It aims to repeat its manufacturing success by grouping artistic professions the way it did its factories.
He Jiankiang is not a romantic. He doesn’t pine for a lost China buried under skyscrapers. But when he heard that an old factory at the edge of town was being converted to office space for creative types, the architect leapt at the chance to move.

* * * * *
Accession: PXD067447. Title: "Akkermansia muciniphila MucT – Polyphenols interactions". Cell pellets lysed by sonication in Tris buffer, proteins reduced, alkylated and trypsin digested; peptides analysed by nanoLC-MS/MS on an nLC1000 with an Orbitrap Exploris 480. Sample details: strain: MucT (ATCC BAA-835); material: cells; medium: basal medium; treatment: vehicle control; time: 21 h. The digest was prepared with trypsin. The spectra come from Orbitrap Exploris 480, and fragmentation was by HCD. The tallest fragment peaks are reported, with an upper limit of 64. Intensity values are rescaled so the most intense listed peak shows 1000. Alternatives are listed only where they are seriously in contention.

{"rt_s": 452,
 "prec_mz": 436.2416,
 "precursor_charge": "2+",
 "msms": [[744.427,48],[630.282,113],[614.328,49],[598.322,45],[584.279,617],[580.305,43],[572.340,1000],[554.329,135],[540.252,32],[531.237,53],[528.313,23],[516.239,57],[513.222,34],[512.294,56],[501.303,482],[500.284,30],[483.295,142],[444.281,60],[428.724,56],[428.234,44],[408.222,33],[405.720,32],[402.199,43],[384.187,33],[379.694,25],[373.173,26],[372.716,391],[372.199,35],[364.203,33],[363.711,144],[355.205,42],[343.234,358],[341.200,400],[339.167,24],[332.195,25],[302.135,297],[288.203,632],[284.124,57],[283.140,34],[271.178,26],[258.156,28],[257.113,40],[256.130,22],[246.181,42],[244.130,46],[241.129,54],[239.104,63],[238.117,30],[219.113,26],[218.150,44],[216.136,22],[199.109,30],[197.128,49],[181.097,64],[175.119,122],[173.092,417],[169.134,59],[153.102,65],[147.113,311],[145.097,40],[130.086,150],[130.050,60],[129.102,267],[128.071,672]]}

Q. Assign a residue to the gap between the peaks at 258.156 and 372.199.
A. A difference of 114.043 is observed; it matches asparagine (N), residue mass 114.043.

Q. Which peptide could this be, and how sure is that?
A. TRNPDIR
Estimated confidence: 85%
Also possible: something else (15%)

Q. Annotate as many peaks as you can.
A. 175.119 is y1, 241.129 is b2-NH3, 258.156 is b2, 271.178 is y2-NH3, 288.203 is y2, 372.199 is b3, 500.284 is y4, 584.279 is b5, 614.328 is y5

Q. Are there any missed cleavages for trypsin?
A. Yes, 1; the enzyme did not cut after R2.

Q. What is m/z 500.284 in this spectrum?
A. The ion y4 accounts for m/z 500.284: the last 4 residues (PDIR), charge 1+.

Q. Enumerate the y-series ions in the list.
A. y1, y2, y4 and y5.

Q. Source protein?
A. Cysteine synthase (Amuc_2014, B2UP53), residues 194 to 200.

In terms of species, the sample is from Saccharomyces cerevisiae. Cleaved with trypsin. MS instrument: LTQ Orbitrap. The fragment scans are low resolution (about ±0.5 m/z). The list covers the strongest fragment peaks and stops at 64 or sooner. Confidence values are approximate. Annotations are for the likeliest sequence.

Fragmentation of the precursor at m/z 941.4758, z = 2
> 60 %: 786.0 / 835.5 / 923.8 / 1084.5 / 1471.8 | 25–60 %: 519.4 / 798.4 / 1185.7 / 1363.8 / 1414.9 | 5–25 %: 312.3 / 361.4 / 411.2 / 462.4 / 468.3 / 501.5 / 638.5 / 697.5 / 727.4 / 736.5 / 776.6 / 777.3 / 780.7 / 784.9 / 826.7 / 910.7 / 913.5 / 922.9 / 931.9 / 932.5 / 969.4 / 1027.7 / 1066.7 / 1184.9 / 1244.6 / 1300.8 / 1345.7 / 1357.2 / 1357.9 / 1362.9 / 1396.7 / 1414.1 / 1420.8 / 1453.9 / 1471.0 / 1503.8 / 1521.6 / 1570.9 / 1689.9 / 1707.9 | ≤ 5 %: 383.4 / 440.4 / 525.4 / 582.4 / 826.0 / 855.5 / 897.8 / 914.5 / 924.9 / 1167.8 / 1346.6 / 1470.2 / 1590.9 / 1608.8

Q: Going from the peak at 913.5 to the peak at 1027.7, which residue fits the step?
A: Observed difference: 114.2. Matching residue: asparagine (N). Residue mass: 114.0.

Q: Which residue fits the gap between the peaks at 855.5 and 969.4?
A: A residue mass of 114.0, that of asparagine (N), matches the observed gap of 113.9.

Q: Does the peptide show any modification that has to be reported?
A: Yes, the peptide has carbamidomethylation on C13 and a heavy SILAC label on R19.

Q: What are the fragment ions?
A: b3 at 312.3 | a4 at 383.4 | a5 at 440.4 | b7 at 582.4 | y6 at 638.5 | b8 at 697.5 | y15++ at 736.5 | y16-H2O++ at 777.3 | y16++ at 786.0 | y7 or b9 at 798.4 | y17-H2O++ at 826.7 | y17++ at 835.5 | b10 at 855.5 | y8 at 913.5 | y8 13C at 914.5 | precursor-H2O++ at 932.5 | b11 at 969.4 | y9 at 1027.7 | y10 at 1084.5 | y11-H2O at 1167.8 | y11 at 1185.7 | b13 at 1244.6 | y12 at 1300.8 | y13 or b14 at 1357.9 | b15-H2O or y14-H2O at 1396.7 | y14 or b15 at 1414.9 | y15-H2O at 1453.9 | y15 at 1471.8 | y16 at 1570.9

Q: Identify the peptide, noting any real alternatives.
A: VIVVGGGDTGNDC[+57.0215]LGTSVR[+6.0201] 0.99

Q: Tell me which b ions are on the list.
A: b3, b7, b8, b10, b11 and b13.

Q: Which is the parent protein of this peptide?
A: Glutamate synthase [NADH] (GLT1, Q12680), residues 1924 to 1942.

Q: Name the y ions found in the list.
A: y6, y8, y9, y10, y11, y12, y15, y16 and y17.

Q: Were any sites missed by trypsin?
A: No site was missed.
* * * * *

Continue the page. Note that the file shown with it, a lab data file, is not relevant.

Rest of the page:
“In the past, there was nobody thinking about this kind of thing … about what creative people need,” Mr. He says from his balcony, overlooking old warehouses and machine rooms at the Yangcheng Evening News Creative Industry Zone in Guangzhou, southern China. “Nobody was thinking about what the future would be.”